I've been acquiring all the music I can find by the middle 19th-century German composer Friedrich Kiel (1821-1885) because I find his music extraordinarily satisfying. He wrote music in a style reminiscent of Schumann, Mendelssohn, and most of all, Brahms. There can never enough of this sort of music, in my opinion, and my hat is off to the folks at cpo who have released several CDs of his music, e.g. Kiel: Works for Violincello and Piano, Vol. 2, Friedrich Kiel: Piano Quintets Nos. 1 & 2. This CD contains his three piano quartets which, like the other music, are exceedingly well-written, chock-full of wonderful tunes, and with tight and logical construction.
A few words about some of the felicities in these works: The Adagio in the A-minor first quartet is a particularly melodious song-form movement. It is followed by a Scherzo and Finale that are almost Beethovenian in their nobility, but they have their share of Brahmsian bar-line displacements that keep the listener surprised and pleased. The second quartet is shorter and sunnier than the A minor quartet and contains a merrily rustic finale. The three-movement third quartet is more of a piece with the second than the first, being genial, even tender, in its lyricism. The Andante quasi Allegretto is notable for its artful simplicity; its lovely main theme is modeled on the opening theme of Mozart's A Major piano sonata, K331 The finale is a joyous tarantella.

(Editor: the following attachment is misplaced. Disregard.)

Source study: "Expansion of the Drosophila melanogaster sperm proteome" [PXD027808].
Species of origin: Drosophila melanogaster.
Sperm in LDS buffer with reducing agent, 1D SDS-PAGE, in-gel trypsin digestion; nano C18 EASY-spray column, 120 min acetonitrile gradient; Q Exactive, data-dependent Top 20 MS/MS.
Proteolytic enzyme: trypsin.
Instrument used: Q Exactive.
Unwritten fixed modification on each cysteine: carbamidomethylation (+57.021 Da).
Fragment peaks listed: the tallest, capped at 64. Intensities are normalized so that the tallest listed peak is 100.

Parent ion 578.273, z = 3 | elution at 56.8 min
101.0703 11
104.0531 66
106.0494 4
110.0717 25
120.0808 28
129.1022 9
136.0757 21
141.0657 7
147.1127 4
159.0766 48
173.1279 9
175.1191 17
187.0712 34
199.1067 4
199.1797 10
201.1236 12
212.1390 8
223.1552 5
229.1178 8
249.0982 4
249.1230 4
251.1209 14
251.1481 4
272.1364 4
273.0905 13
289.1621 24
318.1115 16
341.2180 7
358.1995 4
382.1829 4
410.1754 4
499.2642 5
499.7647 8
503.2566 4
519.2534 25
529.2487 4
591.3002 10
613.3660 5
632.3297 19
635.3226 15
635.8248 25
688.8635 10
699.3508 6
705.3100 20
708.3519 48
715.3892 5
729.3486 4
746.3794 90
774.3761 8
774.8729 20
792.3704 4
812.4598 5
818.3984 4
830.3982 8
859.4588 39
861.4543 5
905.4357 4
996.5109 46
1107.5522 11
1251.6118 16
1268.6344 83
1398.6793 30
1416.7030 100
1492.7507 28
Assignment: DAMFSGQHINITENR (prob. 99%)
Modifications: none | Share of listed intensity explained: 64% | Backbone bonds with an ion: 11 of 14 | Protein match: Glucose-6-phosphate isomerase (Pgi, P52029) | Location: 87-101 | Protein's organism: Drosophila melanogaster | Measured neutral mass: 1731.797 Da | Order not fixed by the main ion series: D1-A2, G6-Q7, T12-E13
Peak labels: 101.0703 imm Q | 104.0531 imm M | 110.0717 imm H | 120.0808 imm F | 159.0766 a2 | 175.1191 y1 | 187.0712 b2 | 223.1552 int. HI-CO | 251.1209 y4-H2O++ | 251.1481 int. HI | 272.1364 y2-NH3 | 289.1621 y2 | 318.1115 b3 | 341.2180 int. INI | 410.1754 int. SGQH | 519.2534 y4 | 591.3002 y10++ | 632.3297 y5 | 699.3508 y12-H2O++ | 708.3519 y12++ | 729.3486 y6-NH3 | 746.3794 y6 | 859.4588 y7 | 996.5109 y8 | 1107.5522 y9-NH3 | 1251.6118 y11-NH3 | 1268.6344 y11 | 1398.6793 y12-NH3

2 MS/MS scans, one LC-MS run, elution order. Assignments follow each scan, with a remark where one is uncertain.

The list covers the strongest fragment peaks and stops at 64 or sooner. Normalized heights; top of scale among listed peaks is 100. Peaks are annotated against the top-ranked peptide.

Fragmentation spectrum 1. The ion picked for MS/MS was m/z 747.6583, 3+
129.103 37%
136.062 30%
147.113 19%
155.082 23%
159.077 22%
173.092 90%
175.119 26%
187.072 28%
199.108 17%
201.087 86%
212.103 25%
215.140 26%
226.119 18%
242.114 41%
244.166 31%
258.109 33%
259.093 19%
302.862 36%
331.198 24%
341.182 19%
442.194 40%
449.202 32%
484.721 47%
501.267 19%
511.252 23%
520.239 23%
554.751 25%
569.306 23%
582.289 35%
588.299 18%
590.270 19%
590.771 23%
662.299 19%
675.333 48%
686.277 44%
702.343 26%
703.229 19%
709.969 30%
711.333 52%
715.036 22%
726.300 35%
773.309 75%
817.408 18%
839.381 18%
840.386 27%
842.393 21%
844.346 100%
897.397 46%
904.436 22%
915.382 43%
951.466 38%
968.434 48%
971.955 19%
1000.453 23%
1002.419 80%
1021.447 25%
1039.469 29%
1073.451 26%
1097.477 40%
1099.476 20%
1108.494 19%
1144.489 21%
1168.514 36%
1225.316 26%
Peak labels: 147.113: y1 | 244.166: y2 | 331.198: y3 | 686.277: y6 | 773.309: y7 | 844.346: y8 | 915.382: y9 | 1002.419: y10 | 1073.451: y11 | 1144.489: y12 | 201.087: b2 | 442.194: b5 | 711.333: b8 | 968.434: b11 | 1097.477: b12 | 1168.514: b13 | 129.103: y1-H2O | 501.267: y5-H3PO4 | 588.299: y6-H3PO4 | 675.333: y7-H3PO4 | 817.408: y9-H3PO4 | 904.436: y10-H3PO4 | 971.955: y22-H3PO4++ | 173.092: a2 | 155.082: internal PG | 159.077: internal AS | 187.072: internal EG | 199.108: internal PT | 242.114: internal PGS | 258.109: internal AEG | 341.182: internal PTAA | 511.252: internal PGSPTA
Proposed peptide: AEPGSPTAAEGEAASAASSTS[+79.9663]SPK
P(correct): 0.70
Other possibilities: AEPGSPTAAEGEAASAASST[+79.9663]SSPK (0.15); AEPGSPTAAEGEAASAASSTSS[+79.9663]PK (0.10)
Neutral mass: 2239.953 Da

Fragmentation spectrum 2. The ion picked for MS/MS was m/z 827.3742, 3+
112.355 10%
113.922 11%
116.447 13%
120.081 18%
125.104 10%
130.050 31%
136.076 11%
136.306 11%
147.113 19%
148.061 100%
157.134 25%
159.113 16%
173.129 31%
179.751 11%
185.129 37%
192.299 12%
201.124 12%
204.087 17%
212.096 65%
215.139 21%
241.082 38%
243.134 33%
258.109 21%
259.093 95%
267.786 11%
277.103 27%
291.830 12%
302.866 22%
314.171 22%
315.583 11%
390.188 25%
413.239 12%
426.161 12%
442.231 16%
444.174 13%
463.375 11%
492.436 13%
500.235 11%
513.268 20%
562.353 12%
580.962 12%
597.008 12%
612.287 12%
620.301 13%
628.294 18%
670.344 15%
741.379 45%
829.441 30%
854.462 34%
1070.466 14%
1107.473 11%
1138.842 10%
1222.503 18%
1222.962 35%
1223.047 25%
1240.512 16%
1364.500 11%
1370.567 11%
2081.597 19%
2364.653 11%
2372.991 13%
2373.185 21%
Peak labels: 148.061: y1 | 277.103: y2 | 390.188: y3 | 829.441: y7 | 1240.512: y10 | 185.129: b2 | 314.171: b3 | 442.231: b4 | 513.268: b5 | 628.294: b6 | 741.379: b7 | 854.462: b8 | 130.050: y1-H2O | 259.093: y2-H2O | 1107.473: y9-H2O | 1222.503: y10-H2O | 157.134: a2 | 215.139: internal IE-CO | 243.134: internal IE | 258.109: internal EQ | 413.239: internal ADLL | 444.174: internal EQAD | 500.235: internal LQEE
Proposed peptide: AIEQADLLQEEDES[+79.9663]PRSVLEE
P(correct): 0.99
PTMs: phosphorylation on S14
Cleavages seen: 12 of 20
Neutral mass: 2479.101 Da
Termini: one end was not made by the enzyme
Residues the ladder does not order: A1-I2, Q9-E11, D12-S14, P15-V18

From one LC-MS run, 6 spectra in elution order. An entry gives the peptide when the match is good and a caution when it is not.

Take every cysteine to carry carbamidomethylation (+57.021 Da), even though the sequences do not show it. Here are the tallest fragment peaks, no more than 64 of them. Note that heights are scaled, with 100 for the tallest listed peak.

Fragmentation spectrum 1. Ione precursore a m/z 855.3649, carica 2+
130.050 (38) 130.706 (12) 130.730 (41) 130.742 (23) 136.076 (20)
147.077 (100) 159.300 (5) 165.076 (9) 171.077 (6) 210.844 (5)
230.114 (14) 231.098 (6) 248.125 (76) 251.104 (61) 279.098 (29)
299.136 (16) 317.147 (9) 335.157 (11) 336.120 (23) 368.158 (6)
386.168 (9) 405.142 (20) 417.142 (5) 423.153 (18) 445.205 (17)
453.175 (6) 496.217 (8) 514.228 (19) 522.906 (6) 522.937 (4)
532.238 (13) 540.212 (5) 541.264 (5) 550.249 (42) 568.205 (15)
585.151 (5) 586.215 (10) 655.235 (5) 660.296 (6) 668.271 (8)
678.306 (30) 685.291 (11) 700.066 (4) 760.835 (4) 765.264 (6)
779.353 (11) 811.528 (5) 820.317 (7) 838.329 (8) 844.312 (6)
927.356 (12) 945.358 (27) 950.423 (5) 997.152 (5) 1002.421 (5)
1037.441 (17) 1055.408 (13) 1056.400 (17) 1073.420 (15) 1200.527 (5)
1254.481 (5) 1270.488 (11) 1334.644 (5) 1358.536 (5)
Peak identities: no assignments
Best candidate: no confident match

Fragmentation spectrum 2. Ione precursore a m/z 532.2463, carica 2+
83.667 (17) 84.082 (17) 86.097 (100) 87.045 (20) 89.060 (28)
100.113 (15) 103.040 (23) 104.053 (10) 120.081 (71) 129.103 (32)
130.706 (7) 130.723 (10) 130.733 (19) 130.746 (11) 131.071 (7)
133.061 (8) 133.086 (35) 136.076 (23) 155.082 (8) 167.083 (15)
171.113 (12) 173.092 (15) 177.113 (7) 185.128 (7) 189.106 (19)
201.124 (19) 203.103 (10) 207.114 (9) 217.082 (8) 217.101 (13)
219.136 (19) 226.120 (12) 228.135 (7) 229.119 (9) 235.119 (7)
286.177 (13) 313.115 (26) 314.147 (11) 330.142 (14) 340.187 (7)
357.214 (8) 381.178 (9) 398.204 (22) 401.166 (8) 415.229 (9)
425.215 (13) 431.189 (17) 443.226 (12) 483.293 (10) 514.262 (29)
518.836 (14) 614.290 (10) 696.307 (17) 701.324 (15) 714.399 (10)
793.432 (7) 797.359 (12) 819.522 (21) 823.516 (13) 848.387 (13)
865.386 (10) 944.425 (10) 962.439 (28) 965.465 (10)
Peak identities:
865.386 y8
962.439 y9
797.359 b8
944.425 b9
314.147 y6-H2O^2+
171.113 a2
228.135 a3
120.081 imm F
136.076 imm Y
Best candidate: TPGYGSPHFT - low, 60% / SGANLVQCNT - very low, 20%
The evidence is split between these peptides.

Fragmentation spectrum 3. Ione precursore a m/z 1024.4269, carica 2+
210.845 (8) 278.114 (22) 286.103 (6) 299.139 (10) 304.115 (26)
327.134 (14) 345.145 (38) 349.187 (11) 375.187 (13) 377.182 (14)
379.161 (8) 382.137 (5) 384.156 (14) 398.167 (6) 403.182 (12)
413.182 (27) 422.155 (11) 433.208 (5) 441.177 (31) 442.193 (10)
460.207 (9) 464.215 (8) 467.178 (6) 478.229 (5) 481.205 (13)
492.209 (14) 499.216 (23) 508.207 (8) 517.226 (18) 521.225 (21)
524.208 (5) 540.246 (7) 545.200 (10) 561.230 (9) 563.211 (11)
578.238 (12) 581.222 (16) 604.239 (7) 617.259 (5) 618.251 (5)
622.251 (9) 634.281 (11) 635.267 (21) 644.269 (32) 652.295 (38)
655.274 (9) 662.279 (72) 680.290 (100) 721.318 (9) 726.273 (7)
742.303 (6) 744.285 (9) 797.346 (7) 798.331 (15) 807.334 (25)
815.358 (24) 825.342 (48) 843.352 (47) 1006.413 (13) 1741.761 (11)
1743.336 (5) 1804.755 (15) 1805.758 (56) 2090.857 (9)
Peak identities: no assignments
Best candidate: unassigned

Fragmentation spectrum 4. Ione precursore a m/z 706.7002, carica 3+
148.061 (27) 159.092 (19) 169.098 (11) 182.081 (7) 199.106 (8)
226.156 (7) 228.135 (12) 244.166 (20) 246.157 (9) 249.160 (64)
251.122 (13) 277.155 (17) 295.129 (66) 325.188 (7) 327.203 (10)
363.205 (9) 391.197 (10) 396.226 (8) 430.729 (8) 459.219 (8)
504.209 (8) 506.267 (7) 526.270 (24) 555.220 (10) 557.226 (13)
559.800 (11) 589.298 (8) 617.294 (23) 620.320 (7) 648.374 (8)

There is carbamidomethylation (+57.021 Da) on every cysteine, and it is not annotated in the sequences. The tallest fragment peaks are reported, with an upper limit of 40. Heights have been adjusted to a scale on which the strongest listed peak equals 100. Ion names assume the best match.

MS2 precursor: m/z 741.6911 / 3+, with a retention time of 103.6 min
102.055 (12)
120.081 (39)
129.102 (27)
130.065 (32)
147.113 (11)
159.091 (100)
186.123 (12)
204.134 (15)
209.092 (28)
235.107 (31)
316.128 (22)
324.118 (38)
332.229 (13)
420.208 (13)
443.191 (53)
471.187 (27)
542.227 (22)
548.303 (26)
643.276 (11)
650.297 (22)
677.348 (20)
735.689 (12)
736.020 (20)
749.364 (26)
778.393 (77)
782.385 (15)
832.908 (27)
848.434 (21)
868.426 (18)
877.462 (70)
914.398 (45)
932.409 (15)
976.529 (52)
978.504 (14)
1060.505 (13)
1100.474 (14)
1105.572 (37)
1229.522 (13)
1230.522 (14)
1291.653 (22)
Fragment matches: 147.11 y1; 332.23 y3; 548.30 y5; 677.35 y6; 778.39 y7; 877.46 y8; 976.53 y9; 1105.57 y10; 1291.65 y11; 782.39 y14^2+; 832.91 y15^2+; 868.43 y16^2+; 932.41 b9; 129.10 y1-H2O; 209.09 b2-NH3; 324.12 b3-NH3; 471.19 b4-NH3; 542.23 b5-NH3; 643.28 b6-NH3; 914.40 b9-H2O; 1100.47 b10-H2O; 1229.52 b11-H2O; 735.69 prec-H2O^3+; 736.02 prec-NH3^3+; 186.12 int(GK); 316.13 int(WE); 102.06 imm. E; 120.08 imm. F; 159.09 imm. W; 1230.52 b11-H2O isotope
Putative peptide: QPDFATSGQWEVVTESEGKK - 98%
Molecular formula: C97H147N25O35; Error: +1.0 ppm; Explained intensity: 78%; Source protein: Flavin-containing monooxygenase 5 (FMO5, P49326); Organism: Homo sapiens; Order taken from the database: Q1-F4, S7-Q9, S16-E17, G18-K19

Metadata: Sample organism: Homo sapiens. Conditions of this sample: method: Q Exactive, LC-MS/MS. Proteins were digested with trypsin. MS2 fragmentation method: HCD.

The playing by Ulrike-Anima Mathé, violin; Hariolf Schlichtig, viola; Xenia Jankovic, cello; and Oliver Triendl, piano is above reproach. One can only hope that adventurous piano quartets will take up any or all of these works.
Recommended for all those who love mid-to-late nineteenth century Austro-German chamber music.